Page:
The most dangerous risks associated with domestic violence occur when the victim is threatening to seek help or leave the relationship. Often, abuse intensifies at this time.
Why women stay in abusive relationships
In his homily during the October 2020 observance of Domestic Violence Awareness Month, Bishop Mark Brennan, of Wheeling-Charleston, West Virginia, discussed a “code of silence” surrounding this societal issue that — like a virus — allows it to go unchallenged and keep doing harm.
Therapist Judy Kotecki-Martin, LCP, of the Wyandot Center in Kansas City, Kansas, and a member of Good Shepherd Parish in Shawnee, says shame may be involved. Women think they have done something to provoke the abuse. They experience guilt and embarrassment. They believe their children need their father and that as wives they should keep the family together at all costs — even at the risk of their own physical and emotional well-being. They are fearful they won’t be able to make it financially on their own.
Because of their cultural upbringing, some women feel the need to keep their problems confined to the home environment. In addition to being isolated, women in rural settings often lack access to helpful resources.
Catholics may feel bound to the abusive relationship by the church’s teaching on the permanence of marriage.
“Some women believe,” explained Father Dahm, “they made a promise to God to stay in the relationship or else sin.”
The U.S. Catholic Church’s stance on domestic violence
In 1992, the U.S. bishops issued their “Pastoral Response to Domestic Violence Against Women.” They updated the statement in 2002, and again in 2016. They focus on women due to the fact that 85% of victims of reported cases of nonlethal domestic violence are women.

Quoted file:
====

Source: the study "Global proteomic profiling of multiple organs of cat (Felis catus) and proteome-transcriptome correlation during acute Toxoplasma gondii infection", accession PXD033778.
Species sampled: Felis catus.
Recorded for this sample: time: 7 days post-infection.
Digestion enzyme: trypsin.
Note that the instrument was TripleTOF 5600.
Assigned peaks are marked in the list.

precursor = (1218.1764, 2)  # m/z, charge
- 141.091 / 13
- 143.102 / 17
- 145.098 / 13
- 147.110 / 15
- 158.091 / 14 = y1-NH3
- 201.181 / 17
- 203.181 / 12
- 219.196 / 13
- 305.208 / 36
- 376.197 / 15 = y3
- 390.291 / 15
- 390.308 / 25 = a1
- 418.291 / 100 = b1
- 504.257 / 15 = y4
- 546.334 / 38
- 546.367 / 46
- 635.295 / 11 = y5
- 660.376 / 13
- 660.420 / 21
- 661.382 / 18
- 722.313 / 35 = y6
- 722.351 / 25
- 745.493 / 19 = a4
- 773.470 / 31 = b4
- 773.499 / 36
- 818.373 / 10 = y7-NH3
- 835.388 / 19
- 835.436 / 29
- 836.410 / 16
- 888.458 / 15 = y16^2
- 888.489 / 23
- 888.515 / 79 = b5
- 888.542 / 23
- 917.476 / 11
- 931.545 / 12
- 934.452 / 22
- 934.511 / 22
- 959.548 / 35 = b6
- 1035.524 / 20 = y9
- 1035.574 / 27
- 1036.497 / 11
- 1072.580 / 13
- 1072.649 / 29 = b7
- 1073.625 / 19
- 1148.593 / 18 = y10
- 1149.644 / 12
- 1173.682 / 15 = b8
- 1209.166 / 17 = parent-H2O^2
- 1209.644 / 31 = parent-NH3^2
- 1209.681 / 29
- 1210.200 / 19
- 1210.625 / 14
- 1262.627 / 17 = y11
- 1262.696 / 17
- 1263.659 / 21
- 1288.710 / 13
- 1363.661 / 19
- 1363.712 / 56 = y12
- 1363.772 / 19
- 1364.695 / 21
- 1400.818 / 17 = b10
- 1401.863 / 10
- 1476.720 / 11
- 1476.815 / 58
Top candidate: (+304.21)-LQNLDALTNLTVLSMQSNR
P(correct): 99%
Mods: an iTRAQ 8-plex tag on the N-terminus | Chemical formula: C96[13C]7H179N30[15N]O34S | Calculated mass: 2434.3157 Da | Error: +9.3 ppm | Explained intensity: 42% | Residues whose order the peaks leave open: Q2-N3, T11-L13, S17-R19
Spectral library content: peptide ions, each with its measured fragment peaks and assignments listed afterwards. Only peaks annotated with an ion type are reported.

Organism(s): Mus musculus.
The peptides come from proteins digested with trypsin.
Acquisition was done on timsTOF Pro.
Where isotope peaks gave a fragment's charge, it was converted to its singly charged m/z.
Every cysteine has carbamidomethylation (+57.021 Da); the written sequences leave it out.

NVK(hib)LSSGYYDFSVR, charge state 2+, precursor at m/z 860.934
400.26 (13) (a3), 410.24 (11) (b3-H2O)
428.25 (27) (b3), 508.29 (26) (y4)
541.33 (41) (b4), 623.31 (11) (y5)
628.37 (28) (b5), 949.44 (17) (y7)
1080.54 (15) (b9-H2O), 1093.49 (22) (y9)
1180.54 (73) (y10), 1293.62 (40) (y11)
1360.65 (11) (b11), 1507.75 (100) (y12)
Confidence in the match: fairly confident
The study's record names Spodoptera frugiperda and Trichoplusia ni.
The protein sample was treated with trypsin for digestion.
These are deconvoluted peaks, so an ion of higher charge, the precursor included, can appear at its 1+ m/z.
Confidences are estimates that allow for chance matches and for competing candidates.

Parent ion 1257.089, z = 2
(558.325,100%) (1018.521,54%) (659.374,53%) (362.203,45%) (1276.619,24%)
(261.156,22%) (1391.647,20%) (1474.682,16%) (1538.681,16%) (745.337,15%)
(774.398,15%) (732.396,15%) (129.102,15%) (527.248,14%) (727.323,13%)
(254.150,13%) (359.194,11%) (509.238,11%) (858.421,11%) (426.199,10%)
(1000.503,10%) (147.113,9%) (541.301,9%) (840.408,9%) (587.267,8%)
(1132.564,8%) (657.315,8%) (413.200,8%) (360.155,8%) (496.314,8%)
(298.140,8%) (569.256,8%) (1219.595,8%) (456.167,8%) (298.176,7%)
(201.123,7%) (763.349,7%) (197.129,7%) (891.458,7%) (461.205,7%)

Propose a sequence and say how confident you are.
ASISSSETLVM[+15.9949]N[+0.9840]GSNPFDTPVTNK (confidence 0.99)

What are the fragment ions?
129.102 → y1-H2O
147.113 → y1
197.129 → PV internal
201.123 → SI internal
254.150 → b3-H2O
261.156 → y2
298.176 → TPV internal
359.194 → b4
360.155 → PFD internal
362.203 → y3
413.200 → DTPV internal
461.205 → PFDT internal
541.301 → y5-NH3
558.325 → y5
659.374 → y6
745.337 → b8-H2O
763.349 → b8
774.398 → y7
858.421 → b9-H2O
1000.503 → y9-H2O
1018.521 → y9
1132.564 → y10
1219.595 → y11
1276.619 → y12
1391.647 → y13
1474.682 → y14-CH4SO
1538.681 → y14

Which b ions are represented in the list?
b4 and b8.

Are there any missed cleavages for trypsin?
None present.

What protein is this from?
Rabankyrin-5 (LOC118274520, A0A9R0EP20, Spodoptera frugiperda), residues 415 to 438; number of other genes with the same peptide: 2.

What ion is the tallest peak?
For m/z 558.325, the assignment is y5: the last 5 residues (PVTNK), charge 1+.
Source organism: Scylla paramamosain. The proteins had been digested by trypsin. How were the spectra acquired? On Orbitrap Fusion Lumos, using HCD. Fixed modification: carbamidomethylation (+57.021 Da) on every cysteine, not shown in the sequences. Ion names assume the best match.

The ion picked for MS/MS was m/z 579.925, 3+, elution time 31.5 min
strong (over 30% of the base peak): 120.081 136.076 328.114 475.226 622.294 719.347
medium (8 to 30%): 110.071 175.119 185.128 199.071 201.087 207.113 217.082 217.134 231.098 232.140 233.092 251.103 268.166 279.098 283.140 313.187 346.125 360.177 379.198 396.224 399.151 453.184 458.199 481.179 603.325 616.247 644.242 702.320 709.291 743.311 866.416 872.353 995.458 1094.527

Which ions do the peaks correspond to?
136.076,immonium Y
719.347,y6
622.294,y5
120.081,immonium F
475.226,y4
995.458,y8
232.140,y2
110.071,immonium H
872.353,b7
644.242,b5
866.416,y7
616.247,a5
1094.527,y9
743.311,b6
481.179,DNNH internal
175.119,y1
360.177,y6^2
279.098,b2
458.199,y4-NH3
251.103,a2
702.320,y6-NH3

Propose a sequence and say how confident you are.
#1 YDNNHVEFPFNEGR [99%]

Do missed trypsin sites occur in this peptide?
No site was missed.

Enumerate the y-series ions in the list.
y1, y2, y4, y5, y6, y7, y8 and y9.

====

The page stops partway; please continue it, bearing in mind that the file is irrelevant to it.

The bishops emphasize that “violence against women, inside or outside the home, is never justified.” They state that any form of violence — physical, sexual, psychological or verbal — is sinful and often a crime. They affirm that “the person being assaulted needs to know acting to end the abuse does not violate the marriage promises.”
The bishops condemn use of the Bible to support abusive behavior in any form. They write: “A correct reading of Scripture leads people to an understanding of the equal dignity of men and women and to relationships based on mutuality and love.”
They encourage abused persons who have divorced to investigate seeking an annulment. Through this process, the Catholic Church determines if the marriage bond is not valid.
“We need to get the bishops’ statement regarding domestic violence out to everyone,” believes Father Dahm.
“Saying, ‘It is your cross and you must bear it’ is not only hurtful and possibly places the victim at risk,” writes Welland, “[but] it also contradicts Catholic social teaching. For 2,000 years, the church has reached out to the sick, the injured and those who are oppressed, not fearing to stand up for the poorest and the most neglected. Victims of domestic violence are some of these people.”
Welland’s book was printed for participants in the 2015 Synod on the Family in Rome. Bishops across the world have received copies of the book.
In the Chicago archdiocese, Father Dahm directs many of his efforts toward helping parishes establish domestic violence outreach ministries. At the invitation of pastors, he addresses the topic during weekend Masses followed by a Monday evening session to discuss outreach opportunities.
He wants victims of domestic violence to find the compassion of Jesus and healing in and through their parishes. The Chicago archdiocesan website features resources to help establish parish-based programs and to heighten awareness of domestic violence, services and prevention. The Dominican priest is available to conduct workshops for priests in dioceses across the country.
Father Dahm believes that shining the light on domestic violence is what will end it. Raising awareness and promoting prevention are critical. Training young people about healthy relationships is an important part of the solution.
Welland says that programs to build nonviolent skills are widely available for both young men and young women. She suggests they be added to current catechesis, youth groups, and marriage preparation in parishes and Catholic schools.
Classes and counseling exist to help abusers unlearn harmful behaviors and manage anger. However, Father Dahm has found that people don’t change easily. Kotecki-Martin cautions that batterers often avoid these programs because they don’t think they have a problem.
The National Coalition writes: “Preventing violence means changing our society and its institutions; eliminating those attitudes, beliefs, behaviors, environments and policies that contribute to violence and promoting those that stop violence.”
This involves education and awareness across multiple sectors, including faith communities. From the perspective of prevention, Topeka-based advocate Sharp concludes, “Everybody can make a difference.”